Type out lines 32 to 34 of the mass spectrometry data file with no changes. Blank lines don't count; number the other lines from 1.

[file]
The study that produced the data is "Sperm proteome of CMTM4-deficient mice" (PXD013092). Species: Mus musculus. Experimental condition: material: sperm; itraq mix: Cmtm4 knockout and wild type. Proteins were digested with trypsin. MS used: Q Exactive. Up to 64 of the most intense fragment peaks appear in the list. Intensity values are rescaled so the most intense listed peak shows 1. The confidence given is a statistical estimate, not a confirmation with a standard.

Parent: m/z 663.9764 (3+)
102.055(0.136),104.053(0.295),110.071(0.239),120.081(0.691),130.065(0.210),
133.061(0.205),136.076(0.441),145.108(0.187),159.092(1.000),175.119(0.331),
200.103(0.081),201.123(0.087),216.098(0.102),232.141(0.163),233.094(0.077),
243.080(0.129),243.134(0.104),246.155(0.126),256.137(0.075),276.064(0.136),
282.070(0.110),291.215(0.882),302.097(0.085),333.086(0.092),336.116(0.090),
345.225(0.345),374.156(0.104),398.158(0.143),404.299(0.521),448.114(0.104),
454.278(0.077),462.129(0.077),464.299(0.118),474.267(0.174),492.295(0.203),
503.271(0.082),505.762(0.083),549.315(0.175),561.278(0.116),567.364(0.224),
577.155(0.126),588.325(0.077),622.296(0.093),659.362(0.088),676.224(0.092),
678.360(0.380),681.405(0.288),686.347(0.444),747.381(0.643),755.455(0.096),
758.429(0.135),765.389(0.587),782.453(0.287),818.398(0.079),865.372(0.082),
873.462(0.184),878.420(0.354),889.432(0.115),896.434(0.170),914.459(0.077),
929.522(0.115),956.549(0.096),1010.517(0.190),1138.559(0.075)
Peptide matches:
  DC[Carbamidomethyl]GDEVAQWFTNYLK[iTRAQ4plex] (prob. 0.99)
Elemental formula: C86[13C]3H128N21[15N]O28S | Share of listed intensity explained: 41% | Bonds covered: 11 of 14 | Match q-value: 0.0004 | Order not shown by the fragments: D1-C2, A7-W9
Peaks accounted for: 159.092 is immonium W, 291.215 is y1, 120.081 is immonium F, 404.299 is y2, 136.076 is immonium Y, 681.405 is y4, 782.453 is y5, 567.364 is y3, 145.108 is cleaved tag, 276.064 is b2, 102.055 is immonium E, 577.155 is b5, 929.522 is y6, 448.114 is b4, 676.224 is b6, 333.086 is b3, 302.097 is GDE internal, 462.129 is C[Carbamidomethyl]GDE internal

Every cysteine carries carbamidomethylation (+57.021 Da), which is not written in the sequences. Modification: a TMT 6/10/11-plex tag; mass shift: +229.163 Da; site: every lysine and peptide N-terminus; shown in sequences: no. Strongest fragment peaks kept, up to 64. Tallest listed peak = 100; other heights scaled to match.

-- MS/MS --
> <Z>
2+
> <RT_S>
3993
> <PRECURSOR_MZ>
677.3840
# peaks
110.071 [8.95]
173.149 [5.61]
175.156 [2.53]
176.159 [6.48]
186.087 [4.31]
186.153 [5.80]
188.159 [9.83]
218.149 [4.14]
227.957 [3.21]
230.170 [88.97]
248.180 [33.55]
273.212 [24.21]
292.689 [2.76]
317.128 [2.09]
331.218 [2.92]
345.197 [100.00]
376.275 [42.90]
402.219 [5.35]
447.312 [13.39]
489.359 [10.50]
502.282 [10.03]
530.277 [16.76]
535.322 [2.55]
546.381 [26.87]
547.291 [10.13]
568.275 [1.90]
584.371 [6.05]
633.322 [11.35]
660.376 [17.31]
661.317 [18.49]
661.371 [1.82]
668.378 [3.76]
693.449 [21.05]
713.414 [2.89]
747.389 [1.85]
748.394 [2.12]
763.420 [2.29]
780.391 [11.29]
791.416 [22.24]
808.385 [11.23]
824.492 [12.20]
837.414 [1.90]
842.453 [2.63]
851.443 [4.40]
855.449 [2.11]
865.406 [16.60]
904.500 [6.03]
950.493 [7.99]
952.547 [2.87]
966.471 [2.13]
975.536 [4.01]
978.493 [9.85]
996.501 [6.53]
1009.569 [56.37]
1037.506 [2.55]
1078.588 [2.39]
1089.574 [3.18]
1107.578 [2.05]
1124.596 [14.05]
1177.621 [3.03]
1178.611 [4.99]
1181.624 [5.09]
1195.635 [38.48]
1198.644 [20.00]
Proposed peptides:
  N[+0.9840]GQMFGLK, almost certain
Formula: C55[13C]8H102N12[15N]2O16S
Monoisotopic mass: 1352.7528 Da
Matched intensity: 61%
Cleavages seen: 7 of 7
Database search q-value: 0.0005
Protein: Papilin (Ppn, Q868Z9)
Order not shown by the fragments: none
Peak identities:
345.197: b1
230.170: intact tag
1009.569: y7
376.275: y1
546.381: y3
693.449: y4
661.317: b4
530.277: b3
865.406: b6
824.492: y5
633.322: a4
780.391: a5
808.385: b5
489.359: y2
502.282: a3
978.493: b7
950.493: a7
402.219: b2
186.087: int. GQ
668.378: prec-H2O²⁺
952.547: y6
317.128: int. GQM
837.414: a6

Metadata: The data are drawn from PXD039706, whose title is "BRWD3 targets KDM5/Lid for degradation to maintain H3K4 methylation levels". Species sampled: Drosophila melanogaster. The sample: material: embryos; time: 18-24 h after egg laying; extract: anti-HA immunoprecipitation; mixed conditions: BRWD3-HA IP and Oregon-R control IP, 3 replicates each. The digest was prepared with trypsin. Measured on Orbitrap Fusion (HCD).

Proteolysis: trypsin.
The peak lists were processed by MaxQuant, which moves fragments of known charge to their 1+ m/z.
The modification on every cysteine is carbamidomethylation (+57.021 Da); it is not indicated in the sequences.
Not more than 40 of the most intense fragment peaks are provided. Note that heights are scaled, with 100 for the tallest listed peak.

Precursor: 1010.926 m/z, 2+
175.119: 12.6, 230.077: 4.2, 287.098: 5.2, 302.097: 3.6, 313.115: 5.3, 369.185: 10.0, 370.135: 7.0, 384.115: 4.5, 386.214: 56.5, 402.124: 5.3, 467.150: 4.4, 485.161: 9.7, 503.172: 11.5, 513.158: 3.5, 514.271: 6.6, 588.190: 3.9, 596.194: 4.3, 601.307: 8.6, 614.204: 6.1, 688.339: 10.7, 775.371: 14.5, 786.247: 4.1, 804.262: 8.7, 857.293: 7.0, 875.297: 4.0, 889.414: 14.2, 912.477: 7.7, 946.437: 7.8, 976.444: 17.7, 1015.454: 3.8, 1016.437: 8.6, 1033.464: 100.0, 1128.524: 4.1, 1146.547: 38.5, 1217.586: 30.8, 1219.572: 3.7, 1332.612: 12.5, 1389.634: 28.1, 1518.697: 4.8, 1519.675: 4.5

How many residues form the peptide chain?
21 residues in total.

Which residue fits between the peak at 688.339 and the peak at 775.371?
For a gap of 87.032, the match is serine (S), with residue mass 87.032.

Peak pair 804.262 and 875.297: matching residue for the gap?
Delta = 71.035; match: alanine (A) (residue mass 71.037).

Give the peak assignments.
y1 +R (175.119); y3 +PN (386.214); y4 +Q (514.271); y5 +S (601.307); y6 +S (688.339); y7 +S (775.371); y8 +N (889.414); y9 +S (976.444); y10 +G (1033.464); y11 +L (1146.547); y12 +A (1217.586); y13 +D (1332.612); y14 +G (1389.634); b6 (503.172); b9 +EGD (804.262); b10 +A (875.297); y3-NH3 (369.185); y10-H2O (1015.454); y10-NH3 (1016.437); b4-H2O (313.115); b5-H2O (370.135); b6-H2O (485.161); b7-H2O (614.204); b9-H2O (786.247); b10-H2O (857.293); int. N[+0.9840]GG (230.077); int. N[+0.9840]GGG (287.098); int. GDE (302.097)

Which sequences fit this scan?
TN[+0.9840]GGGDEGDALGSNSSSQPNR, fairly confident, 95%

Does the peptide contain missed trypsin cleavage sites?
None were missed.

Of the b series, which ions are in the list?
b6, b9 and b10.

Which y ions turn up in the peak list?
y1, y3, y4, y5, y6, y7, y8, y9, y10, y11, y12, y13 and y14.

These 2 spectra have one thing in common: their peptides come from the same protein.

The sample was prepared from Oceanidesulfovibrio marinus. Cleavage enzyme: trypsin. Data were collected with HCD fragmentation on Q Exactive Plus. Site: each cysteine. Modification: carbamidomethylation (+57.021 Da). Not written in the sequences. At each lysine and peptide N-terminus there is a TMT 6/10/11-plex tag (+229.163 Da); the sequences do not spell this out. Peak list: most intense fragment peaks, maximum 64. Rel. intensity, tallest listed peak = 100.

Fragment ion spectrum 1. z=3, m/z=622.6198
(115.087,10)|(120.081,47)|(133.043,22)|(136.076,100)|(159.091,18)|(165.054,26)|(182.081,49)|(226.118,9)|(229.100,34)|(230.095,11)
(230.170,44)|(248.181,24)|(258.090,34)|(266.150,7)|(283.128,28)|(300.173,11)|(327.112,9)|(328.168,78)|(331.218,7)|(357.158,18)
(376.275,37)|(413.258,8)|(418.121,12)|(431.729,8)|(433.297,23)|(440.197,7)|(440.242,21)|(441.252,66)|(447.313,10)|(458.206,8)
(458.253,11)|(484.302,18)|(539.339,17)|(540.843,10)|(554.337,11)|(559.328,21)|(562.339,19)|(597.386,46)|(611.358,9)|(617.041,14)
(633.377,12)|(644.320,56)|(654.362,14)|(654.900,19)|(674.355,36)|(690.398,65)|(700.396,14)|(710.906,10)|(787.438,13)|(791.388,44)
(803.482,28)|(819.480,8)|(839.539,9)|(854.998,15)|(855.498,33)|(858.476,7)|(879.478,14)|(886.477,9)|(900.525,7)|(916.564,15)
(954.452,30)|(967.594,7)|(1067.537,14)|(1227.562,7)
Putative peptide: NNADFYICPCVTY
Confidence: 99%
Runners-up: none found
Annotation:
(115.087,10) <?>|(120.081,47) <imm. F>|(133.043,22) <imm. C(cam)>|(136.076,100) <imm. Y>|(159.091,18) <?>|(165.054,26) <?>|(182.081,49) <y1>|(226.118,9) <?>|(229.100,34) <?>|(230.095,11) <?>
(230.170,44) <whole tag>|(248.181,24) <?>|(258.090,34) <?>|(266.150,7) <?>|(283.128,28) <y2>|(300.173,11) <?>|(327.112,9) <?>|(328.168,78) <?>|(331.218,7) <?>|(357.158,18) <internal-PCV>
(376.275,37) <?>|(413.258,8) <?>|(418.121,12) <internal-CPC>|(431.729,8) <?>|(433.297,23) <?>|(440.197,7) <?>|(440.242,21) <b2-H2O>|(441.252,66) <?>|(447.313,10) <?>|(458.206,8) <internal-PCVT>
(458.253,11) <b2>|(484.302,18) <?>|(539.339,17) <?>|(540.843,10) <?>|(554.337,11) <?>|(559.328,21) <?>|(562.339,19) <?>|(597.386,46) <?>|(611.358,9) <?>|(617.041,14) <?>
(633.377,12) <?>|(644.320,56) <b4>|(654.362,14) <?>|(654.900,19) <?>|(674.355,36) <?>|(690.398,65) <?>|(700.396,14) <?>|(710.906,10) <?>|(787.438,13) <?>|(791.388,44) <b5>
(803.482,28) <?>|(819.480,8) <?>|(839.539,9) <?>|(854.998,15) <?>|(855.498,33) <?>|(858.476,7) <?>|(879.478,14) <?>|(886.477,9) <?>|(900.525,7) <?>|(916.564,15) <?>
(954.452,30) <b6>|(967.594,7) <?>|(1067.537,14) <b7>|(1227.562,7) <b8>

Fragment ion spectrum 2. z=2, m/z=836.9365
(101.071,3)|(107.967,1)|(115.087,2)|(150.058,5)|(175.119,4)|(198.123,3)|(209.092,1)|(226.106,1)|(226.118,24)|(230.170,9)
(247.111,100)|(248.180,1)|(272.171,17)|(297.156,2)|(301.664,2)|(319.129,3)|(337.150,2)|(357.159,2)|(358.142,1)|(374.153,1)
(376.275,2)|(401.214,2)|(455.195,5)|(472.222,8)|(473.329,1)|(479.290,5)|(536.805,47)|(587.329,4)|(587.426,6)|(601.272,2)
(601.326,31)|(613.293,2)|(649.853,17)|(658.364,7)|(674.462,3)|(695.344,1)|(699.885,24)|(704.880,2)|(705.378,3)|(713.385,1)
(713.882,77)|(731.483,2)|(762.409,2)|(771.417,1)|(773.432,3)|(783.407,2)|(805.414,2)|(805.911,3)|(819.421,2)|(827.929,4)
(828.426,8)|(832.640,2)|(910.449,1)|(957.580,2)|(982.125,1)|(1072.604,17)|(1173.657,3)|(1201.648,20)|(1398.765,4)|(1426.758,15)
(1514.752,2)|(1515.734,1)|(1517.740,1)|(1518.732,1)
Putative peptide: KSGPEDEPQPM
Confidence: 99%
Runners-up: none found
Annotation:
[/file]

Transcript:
176.159 [6.48]
186.087 [4.31]
186.153 [5.80]